by Rain Trueax
2010, my husband and i were on a freewheeling trip through Montana,
with no set destinations. He suggested we stop at Bannack. I wasn't that
excited at the possibility, since I knew little of its history as a
mining town. When we got there, I learned it was where Henry Plummer met
his end, and I instantly got more interested.
was supposed to be Bannock, for the Native American tribe. When
registering it, someone misspelled it. After stopping at the visitor
center, paying the admittance and getting a small pamphlet explaining
some of the buildings, we were free to wander through the town. It was
very picturesque, perfect for the camera with structures in better shape
than many other ghost towns I have visited.
several of the buildings, I wondered if there might be ghosts. Mining
towns of that time had many sudden deaths with much potential for a
spirit hanging around. I didn't actually feel any energy from a ghost--
despite being open to it. Maybe a nighttime visit would have a different
result. Do ghosts have a preferred time to come out? Especially in the
hotel, I took photos wondering if something more would show up-- it
of the more likely possibilities as a ghost would be Henry Plummer. His
story is filled with all the controversy as is found with other bigger than life people of that time. Was Plummer a
murderous outlaw or in the end victimized by the vigilantes who
were the real robbers and killers. Online, you can find many opinions as
to who he was and his history. Here's one-- [Henry Plummer].
I decided to write about Bannack, I went looking online for 'ghost
hunters' who had been there. Although I have never seen a ghost myself, I
have been places where I've felt strange energies. I can't say it was
true at Bannack. When I return someday, which I'd love to do, and camp
in the lovely campground with our vacation trailer, I would at least
know who might have been unwilling to leave even after death.
Dunn was in her teens when she drowned in the dredge pond August 4,
1916. Her friend, who had been with her that fateful day, was the first
to claim she appeared to her as a ghost. Today, it appears children are
most likely to see her wearing a blue dress. She has talked to some in
Hotel Meade, which had been her home, as her father was hotel manager at
the time of her death.
the hotel has other apparitions. An older woman haunts the second floor
as well as Dorothy. Crying children are also supposedly heard by some.
Are those ghosts or impressions left by past energies. The hotel was
used for a time
as a hospital-- places very likely to have ghostly manifestations.
Saloons like the one alongside here have sudden death stories of
shootouts and bullets gone astray.
building with ghostly stories is Chrismans' Store. It had offices at
the back used by Henry Plummer. Some, who do this kind of research,
claim to have photographed hauntings with fuzzy figures. This though is
the kind of thing that always makes me wary, since photos can be so
easily faked. Still, are there even today ghostly meetings there where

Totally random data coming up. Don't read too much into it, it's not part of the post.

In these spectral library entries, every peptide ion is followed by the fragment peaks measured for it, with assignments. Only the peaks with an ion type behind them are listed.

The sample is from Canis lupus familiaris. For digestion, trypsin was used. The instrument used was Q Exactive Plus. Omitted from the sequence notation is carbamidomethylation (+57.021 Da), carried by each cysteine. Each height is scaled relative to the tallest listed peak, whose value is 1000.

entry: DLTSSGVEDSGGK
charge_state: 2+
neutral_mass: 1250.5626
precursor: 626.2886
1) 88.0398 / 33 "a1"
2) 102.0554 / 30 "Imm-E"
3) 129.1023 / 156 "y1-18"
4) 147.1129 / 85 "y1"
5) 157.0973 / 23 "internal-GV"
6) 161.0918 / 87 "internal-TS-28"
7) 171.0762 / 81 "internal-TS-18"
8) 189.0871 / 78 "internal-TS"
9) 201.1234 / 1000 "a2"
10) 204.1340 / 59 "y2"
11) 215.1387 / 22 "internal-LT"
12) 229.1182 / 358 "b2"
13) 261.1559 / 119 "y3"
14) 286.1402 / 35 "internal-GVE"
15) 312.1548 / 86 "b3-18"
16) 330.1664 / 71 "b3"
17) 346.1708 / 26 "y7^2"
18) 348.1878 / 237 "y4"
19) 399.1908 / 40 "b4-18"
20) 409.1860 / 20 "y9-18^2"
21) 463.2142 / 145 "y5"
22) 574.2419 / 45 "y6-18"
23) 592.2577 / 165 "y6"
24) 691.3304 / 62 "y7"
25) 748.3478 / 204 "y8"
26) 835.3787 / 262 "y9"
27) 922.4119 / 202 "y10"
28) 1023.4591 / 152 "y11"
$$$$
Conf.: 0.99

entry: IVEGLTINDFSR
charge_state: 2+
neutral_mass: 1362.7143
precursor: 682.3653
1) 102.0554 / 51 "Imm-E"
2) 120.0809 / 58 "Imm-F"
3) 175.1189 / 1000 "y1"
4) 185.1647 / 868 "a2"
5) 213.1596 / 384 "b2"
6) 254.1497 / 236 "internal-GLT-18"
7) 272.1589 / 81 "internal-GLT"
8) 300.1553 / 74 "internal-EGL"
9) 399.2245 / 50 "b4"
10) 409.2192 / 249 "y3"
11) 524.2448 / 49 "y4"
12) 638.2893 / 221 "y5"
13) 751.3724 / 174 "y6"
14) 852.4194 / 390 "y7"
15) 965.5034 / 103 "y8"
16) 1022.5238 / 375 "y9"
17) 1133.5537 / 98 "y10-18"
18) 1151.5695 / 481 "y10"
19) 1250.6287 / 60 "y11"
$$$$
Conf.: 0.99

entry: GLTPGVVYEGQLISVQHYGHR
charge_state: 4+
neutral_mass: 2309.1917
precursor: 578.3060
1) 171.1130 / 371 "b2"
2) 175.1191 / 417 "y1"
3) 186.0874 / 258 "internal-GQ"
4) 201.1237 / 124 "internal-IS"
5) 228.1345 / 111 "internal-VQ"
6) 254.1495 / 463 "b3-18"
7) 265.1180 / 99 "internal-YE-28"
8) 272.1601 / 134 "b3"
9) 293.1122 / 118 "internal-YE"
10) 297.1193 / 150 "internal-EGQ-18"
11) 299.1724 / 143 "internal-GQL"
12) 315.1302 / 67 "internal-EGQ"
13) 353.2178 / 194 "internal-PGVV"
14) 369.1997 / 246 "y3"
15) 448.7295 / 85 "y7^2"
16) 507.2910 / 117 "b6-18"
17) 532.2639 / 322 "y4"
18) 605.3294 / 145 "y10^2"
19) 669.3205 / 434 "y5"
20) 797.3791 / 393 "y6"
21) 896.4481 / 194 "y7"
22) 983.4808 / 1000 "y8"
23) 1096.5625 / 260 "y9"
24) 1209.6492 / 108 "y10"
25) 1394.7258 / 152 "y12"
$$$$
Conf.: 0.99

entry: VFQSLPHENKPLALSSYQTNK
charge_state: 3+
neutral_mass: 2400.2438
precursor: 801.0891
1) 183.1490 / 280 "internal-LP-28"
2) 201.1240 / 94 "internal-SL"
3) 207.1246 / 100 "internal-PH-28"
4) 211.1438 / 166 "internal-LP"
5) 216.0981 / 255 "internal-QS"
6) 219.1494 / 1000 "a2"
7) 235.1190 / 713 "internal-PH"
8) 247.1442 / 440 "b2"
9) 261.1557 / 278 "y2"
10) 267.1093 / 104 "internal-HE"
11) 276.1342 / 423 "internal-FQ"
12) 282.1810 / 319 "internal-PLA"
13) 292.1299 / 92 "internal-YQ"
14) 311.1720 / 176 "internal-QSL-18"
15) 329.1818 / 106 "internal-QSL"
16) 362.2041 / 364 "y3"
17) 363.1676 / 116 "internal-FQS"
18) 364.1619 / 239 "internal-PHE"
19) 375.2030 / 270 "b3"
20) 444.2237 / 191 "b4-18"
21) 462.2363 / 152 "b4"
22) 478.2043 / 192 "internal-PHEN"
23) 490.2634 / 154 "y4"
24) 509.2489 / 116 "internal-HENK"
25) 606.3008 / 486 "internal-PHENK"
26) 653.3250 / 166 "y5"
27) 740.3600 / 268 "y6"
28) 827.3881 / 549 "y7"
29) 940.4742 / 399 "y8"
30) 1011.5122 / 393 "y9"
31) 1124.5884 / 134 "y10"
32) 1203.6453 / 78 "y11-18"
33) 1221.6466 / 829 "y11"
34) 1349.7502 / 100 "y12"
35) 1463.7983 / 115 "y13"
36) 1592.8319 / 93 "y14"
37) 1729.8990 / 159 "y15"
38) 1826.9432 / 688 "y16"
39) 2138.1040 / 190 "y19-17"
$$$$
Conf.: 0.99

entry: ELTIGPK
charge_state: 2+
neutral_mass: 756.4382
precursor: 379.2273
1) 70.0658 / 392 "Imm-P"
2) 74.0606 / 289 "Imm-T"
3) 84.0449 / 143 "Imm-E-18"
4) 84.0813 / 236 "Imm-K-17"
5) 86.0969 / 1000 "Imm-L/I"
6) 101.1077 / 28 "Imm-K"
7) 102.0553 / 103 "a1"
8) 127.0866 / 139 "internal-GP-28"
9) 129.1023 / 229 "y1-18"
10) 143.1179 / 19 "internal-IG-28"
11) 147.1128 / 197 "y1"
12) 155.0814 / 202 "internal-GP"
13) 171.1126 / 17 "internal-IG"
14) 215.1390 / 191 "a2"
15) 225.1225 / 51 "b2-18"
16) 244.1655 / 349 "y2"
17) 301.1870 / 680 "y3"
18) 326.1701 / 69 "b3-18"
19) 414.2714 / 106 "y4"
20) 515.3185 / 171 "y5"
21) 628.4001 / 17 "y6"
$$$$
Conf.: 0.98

the men chew the fat-- so to speak?
Bessette House is another claimed location. Abed Bessette, who first
owned it, was one of the vigilantes. He raised sheep and owned several
buildings, including the hotel. He died in Bannack in 1919. Did he not
want to leave?
possibilities for ghosts in his home go beyond him. During typhoid,
diphtheria, and other killer epidemics, his home was used to quarantine
patients and many died there. There is supposedly photo evidence of a
In terms of becoming
a ghost, one of the most exciting potentials has to be Henry Plummer.
After a checkered history (read link above) in 1863, he had arrived in
Bannack where he was appointed sheriff. Was he using that as a way to
also rob and murder with his posse, named The Innocents? Whoever was
doing the violence, 102 people were murdered in mining camps and along
the road between [Bannack and Virginia City].
December 23, 1863, a vigilante committee was organized, formed a posse,
captured him, put him in his own jail before they hung him on a gallows
above the town, along with two of his deputies. That gallows is still
there or so goes the story. He'd done a lot in his 27 years but was he
trying to do right by Bannack? Questions remain as to whether the real
robbers were the vigilantes since the robberies didn't stop with his death.
Plummer wronged, and he hangs around the town out of anger at a tragic
miscarriage of justice, a desire to find vindication, or did he have
nowhere else to go after a misused life? There are those who claim they
have seen him in the Skinner Saloon, Chrismans' store and other
buildings in the town. His grave, higher up the gulch with the gallows,
has been robbed twice. The second time it is claimed his skull was taken
and put in a saloon. That saloon later burned to the ground.
I believe in ghosts? I don't know. I have friends who claim to see
them. I've watched a couple of the cable shows where they search for
them, knew one of the psychics who was on a show when they went to
Tombstone ghost hunting. I haven't been convinced ghosts are a reality--
don't know that they're not either.
I've put ghosts in only one of my books, A Price to be Paid.
It's an Arizona paranormal/metaphysical romance that goes into reincarnation and whether one lifetime is
enough to pay for wrong deeds. The possible man needing to pay for his misspent life was in one of my Arizona historicals, where he met a fitting end.
For me, such thinking comes under the
heading of speculation and mystery. I won't go ghost hunting... well,
unless I head back to Bannack to camp in that lovely campground.